Lightening up

Rather than navel (or hip) gazing, I thought I would try to write something interesting or funny. It may or may not work out.

There’s a creepy video making the rounds of social media today.

I would totally freak out and not have any idea what to do and likely get robbed. But that’s not funny, hence not the subject of this post. Instead, it reminded me of the night I actually did the same thing.

Years and years and years ago, when the planet was new, my hip was organic, and I had not reached the geriatric state in which I now find myself, I was younger and foolisher. I wasn’t actually young when all of the foolish in me happened, and I’d reckon there is foolish to come. But foolish I was and actively doing stand up comedy.

My favoritest place to be comedy-wise was the Walsh Brothers’ Great and Secret Show every Thursday at 10 p.m., conveniently located in my old neighborhood of Inman Square Cambridge. As a side note, in addition to being my most favorite place, it was also a place of butterflies in my stomach, insecurity and some not insignificant degree of anxiety.

But, what the hell, what didn’t kill me made me stronger. And, I got to hang out with two of the best guys I have ever met. People who I hope will be friends to the end. People with whom I have had rambling and brilliant conversations into twilight hours and ate pizza or chicken doner or guacamole depending upon the coast or continent.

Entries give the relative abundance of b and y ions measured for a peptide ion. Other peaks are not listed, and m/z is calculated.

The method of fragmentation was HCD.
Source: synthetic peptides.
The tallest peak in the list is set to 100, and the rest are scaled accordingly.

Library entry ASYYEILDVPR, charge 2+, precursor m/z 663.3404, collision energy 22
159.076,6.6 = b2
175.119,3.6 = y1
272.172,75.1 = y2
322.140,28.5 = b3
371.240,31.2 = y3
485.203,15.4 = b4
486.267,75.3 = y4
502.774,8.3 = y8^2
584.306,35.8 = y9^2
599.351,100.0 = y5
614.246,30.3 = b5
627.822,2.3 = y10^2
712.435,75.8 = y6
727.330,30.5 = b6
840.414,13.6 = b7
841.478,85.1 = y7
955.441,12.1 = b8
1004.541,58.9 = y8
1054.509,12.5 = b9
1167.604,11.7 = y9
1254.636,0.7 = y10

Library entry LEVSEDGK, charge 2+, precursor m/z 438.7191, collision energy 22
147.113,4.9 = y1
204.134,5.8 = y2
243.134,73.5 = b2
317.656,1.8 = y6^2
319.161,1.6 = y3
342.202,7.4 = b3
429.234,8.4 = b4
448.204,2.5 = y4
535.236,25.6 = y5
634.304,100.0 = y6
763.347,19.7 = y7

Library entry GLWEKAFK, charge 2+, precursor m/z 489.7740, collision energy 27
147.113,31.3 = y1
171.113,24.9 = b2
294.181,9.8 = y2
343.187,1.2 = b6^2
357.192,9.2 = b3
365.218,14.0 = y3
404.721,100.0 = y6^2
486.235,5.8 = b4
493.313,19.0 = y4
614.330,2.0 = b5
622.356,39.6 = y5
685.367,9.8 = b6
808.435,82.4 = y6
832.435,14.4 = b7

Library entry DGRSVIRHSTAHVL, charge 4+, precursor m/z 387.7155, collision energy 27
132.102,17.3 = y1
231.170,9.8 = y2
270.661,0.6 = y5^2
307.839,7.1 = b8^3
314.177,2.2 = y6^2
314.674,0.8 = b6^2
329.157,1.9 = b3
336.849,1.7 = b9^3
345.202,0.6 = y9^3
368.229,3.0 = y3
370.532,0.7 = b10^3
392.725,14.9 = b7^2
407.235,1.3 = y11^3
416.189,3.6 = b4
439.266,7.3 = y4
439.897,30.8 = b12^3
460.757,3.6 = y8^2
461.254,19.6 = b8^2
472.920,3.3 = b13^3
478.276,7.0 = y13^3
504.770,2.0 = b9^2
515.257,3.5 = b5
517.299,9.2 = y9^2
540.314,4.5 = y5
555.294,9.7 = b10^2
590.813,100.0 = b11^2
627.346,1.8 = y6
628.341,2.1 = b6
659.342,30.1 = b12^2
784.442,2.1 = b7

Anyway, the scene is an empty urban street in front of an empty urban theater with yours truly between two urban brothers. Undoubtedly beer had been drunk.

Off to the side, a pothole or manhole or other kind of city street hole was surrounded by orange cones. A serendipitous ring of orange safety.

The street is called Cambridge Street, and it’s one of two or three main streets in the city of Cambridge that run through a large length of the city. It’s boulevard wide and mostly commercial with the occasional row of houses breaking up squares of shops. Cambridge Street is the heart of Inman Square.

It was probably David, but it could just as easily have been Chris, who pumped the beer in his veins to his gray matter, took in the orange cones and decided it was time for a roadblock. The three of us moved the orange cones perpendicular to Cambridge Street, straight up blocking all traffic.

It was cold but not unbearable, and a there was a bench nearby.

We giggled as cars approached from either direction. They would slow and then stop, assessing the situation and slowly turn around and head back from whence they came. We were laughing like loons.

Honestly, it was perhaps the only time in my life that I was a full on vandal. Part of my laughter was the liberation from my other self, the completely serious, maybe too serious, woman who by day managed grants and budgets for a large research center within a cancer hospital. My daytime colleagues would have simply been confused by my nighttime beahvior.